Republicans advance Amy Coney Barrett’s Supreme Court nomination over Democratic boycott

(J. Scott Applewhite | AP) Senate Minority Leader Chuck Schumer, D-N.Y., and Democratic members of the Senate Judiciary Committee hold a news conference after boycotting the vote by the Republican-led panel to advance the nomination of Judge Amy Coney Barrett to sit on the Supreme Court, Thursday, Oct. 22, 2020, in Washington.

Washington • The Senate Judiciary Committee voted Thursday to advance President Donald Trump’s nomination of Judge Amy Coney Barrett to the Supreme Court, with majority Republicans skirting the panel’s rules to recommend her confirmation as Democrats boycotted the session in protest.
The lopsided 12-0 outcome set up a vote by the full Senate to confirm Barrett on Monday, a month to the day after Trump nominated her to fill the seat vacated by the death of Justice Ruth Bader Ginsburg. If all goes according to plan, Trump and his party would win a coveted achievement just eight days before the election.
“This is why we all run,” Sen. Lindsey Graham, R-S.C., chairman of the committee, said just before the vote. “It’s moments like this that make everything you go through matter.”
Barrett, a 48-year-old appeals court judge who has styled herself in the mold of former Justice Antonin Scalia, promises to shift the court meaningfully to the right, entrenching a 6-3 conservative majority. Her presence will likely shape American society for decades to come, with potentially sweeping implications for corporate power and the environment, abortion rights and gay rights, and a wide range of other policy issues including health care access, gun safety and religious freedom.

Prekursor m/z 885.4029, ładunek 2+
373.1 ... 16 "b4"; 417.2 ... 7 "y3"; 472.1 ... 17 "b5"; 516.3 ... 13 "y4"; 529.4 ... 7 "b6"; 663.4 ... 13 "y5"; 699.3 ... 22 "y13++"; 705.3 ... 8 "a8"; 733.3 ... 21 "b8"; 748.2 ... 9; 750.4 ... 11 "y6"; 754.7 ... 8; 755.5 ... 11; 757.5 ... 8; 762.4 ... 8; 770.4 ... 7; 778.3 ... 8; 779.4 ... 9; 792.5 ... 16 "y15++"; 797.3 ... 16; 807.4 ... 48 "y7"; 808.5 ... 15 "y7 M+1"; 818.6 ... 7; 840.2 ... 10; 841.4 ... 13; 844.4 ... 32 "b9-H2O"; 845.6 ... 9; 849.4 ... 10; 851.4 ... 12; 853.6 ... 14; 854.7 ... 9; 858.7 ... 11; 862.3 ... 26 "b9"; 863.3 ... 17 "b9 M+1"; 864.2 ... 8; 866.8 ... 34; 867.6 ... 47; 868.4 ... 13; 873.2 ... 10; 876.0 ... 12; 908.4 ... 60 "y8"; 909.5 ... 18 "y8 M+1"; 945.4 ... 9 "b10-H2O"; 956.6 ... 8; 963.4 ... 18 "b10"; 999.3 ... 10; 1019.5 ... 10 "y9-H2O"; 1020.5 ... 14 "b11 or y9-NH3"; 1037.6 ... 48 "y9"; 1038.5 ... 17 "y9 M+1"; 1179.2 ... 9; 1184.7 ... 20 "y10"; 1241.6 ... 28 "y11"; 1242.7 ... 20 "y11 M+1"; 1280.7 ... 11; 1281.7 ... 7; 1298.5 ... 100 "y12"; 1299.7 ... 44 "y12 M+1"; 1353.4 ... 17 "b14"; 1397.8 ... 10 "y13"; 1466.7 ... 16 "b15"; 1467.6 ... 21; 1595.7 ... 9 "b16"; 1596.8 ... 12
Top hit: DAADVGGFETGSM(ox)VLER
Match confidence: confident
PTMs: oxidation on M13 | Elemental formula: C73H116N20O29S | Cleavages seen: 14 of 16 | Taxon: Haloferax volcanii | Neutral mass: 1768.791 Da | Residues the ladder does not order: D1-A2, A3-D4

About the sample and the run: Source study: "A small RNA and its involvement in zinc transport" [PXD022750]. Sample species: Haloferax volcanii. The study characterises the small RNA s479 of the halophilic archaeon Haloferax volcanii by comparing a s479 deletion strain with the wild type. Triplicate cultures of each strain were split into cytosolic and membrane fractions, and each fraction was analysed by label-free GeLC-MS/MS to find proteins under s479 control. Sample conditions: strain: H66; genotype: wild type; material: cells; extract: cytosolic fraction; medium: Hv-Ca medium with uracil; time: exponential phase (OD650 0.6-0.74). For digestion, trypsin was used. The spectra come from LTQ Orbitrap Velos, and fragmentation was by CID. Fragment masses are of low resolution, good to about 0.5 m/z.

Democrats, livid over the extraordinarily speedy process, spurned the committee vote altogether and forced Republicans to break their own rules to muscle through the nomination. Without the votes to block the judge in either the committee or the full Senate, though, their action was purely symbolic.
Democrats have sharply opposed Barrett on policy grounds. But their goal Thursday was to tarnish the legitimacy of her confirmation, arguing that Republicans had no right to fill the seat vacated just over a month ago by the death of Ginsburg, when millions of Americans were already voting.
They were particularly angry that Republicans had reversed themselves since 2016, when they refused to consider President Barack Obama’s Supreme Court nominee, citing the election nine months later.
“Democrats will not lend a single ounce of legitimacy to this sham vote in the Judiciary Committee,” Sen. Chuck Schumer, D-N.Y., the minority leader, said at a news conference on the steps of the Capitol, where he raised his voice to be heard over the cries of protesters opposed to the nomination.
“We are voting with our feet. We are standing together. And we are standing against this mad rush to jam through a Supreme Court nomination just days, days before an election,” Schumer said.
Inside the hearing room where the vote unfolded, Democrats' empty chairs held large posters of Americans whose health care coverage they argued could evaporate if Trump’s nominee were to side with a conservative majority on the Supreme Court to strike down the Affordable Care Act when it hears a Republican challenge to the law next month.
Republicans proceeded anyway with little hesitation, even though it meant tossing aside Judiciary Committee rules that require members of the minority party be present to conduct official business. Graham decided that broader Senate rules that require only a simple majority of all committee members be present were sufficient. (The committee has taken that approach several times in the past, though never for a Supreme Court nominee.)